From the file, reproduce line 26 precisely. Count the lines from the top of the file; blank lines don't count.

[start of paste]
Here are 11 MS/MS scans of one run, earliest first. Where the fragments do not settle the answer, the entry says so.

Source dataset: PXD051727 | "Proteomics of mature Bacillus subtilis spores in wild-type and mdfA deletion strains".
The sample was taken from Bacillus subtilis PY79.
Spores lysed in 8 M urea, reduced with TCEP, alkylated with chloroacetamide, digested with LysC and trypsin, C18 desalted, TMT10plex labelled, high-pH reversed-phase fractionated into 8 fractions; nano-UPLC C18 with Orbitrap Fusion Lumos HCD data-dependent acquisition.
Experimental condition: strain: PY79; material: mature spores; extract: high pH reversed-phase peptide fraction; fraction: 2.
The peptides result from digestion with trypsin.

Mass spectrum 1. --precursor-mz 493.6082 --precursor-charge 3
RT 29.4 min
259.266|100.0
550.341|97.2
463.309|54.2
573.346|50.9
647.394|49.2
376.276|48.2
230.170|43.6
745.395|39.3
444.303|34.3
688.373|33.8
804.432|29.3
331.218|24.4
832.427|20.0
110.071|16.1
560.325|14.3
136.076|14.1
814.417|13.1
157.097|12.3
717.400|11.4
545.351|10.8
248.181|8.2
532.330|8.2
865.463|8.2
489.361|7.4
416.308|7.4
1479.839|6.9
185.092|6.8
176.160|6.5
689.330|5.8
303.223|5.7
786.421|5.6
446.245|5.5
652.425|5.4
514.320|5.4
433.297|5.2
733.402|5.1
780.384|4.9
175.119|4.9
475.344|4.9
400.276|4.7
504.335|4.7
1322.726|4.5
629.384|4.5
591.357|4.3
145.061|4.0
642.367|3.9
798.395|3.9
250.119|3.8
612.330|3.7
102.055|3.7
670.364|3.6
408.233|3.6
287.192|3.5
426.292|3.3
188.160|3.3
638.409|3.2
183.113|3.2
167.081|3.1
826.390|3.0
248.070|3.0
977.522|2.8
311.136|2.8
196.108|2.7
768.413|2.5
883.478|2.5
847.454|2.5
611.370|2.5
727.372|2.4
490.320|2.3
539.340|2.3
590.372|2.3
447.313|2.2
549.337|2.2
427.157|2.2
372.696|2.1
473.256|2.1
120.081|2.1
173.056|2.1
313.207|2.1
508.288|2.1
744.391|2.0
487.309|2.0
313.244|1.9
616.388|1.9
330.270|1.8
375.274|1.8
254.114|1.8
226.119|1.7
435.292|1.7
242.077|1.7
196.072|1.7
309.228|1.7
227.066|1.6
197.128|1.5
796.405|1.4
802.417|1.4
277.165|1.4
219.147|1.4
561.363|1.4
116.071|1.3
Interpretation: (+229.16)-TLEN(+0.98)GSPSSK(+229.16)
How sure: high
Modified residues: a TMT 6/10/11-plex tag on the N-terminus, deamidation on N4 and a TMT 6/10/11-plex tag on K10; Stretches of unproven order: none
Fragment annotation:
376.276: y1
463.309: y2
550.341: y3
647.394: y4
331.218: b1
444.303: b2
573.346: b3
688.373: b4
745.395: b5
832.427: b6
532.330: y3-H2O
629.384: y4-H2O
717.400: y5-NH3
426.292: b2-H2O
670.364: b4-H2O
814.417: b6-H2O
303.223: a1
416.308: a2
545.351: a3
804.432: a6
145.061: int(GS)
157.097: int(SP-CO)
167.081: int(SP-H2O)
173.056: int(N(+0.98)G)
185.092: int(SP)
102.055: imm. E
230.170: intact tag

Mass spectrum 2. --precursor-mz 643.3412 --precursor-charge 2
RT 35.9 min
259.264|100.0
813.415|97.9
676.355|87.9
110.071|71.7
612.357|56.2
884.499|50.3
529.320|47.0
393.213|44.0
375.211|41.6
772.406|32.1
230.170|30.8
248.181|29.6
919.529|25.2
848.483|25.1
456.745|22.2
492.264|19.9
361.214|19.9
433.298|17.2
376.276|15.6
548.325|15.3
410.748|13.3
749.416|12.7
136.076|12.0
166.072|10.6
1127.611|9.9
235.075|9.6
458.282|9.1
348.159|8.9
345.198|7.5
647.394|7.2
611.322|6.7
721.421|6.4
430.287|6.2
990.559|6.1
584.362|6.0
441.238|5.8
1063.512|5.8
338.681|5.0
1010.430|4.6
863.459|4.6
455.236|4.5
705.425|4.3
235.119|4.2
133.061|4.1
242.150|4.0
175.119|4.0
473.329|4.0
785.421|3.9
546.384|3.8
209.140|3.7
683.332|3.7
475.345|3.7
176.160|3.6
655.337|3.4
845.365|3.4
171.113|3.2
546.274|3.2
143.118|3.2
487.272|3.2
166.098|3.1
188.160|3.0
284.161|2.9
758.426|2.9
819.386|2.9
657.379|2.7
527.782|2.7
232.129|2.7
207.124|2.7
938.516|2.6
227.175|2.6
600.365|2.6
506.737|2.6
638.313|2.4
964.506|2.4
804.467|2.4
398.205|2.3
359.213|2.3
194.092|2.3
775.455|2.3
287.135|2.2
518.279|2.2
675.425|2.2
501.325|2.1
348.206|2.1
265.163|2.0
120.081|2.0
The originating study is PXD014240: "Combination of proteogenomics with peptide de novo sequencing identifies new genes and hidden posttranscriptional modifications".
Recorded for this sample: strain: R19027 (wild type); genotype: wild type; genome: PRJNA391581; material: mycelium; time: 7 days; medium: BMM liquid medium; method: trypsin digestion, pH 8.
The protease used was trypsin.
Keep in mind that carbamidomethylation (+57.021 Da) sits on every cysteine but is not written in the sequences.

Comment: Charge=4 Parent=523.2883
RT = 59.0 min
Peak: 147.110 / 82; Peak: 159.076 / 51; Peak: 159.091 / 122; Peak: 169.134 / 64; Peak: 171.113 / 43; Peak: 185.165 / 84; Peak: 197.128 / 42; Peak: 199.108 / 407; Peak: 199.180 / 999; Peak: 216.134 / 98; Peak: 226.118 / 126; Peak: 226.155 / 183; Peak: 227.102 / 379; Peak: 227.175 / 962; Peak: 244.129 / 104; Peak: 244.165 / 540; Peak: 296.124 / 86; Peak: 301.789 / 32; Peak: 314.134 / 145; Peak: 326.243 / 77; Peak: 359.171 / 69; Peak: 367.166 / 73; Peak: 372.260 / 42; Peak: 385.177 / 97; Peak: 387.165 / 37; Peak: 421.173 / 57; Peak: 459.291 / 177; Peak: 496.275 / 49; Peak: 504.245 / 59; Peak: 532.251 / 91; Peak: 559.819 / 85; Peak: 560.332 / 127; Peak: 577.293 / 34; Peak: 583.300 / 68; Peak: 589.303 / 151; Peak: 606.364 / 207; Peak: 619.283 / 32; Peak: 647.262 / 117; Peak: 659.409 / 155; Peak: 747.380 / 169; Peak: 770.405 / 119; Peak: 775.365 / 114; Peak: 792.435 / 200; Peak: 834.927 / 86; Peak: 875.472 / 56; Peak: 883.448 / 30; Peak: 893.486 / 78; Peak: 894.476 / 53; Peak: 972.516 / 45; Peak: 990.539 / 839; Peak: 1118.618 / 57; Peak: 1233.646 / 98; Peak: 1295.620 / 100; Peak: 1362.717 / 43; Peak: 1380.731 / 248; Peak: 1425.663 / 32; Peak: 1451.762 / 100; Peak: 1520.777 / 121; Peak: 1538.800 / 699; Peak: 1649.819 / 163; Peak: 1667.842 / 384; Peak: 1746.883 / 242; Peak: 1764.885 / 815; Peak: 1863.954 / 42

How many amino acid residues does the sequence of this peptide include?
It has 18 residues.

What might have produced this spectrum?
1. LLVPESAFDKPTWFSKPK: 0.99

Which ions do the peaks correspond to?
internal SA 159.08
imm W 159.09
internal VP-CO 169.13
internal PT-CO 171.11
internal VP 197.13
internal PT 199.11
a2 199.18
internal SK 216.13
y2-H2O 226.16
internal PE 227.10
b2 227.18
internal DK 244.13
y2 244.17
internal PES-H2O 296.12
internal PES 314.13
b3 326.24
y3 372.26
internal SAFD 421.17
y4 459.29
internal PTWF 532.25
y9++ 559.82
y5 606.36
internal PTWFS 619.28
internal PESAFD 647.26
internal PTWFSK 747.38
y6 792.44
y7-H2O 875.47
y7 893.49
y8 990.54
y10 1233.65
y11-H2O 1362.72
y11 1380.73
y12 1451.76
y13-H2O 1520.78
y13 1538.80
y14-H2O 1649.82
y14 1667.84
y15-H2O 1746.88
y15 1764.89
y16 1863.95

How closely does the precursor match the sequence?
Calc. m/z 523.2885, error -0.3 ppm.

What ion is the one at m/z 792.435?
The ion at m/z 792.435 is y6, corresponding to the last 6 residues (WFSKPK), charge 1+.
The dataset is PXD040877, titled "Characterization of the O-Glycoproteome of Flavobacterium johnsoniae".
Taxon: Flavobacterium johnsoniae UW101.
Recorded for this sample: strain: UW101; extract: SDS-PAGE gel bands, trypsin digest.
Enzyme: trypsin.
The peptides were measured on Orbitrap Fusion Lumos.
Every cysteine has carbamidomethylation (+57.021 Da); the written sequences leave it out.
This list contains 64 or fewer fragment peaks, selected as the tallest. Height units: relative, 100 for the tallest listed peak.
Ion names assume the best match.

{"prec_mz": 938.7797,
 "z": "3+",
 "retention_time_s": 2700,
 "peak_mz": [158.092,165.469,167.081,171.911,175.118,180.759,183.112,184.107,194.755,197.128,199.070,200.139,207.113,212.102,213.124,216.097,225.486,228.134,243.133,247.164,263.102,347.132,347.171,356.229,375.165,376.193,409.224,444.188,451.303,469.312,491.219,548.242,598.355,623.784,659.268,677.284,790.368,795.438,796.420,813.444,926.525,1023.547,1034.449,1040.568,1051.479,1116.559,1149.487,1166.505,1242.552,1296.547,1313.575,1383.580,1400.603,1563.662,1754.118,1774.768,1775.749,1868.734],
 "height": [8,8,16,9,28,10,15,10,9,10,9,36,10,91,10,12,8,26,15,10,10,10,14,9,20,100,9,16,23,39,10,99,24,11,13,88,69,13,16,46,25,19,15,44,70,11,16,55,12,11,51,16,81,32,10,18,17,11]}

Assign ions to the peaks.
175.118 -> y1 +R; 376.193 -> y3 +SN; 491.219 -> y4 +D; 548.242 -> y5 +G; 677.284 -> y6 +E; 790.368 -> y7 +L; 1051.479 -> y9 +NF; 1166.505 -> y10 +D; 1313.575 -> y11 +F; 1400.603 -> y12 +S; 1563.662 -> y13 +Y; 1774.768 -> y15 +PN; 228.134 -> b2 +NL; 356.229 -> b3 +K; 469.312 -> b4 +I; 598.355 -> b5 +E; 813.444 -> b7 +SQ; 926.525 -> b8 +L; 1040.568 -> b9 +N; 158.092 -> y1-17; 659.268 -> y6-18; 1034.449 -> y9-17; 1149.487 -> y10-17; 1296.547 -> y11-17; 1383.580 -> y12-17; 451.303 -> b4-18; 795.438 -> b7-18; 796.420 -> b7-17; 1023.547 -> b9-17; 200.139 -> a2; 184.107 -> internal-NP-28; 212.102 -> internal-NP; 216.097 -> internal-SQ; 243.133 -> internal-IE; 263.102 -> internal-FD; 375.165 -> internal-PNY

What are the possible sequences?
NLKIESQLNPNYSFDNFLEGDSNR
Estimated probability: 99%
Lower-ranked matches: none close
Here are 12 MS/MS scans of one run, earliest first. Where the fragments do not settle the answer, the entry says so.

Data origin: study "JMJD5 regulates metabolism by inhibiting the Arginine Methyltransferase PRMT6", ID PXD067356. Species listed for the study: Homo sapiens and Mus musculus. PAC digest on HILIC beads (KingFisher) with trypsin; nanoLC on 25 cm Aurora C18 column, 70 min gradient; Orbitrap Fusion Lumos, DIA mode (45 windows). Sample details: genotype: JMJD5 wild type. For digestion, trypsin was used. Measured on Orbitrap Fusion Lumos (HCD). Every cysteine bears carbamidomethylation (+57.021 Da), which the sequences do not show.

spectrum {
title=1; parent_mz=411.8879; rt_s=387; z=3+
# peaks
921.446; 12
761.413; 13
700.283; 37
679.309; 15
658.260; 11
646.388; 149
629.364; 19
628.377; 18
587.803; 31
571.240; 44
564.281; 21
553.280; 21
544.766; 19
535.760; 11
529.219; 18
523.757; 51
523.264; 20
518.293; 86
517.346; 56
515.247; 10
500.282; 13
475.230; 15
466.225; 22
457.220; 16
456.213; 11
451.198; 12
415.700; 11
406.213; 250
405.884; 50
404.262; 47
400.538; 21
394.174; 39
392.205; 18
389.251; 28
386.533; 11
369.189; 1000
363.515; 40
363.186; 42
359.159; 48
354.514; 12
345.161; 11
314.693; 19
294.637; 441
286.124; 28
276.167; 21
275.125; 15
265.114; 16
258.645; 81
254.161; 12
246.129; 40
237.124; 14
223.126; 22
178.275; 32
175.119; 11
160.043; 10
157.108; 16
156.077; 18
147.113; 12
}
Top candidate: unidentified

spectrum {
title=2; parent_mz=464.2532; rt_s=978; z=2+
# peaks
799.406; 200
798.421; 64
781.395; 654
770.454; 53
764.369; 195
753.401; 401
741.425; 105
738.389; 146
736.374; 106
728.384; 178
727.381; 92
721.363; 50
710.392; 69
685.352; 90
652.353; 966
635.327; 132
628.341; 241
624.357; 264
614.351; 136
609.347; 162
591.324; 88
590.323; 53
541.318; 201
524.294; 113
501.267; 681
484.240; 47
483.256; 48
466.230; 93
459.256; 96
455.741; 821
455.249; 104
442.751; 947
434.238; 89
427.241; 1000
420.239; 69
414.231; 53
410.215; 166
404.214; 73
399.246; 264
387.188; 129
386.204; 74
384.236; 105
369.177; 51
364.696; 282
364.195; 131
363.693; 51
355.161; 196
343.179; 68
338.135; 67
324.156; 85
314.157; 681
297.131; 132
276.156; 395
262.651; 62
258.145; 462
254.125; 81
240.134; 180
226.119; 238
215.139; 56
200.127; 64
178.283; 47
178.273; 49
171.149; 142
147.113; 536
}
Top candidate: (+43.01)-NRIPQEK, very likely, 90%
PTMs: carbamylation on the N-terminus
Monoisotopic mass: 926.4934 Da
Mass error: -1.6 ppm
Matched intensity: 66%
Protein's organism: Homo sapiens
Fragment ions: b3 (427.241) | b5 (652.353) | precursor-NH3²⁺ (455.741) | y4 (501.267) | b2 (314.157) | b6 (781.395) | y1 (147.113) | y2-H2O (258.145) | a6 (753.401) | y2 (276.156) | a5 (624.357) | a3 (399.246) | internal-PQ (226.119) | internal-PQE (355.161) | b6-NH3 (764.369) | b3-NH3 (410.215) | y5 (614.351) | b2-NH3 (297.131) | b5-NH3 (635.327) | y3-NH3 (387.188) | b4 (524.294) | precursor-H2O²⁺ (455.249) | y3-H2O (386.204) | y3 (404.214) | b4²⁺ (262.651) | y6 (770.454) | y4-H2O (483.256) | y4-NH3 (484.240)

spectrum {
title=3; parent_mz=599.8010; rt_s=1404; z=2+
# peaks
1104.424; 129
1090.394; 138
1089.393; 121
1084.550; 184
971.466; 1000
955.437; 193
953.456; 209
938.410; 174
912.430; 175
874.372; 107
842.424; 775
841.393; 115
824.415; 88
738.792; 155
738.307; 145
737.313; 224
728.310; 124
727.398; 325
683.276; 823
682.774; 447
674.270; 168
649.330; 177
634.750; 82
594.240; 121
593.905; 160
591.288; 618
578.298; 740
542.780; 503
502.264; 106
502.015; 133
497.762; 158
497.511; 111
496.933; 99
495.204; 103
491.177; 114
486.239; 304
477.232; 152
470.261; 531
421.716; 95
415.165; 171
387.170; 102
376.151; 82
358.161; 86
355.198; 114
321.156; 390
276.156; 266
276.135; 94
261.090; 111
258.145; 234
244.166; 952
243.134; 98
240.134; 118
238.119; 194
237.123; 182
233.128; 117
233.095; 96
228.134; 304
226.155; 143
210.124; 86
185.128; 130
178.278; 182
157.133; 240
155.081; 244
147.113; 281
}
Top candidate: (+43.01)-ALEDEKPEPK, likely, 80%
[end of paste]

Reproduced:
157.097|12.3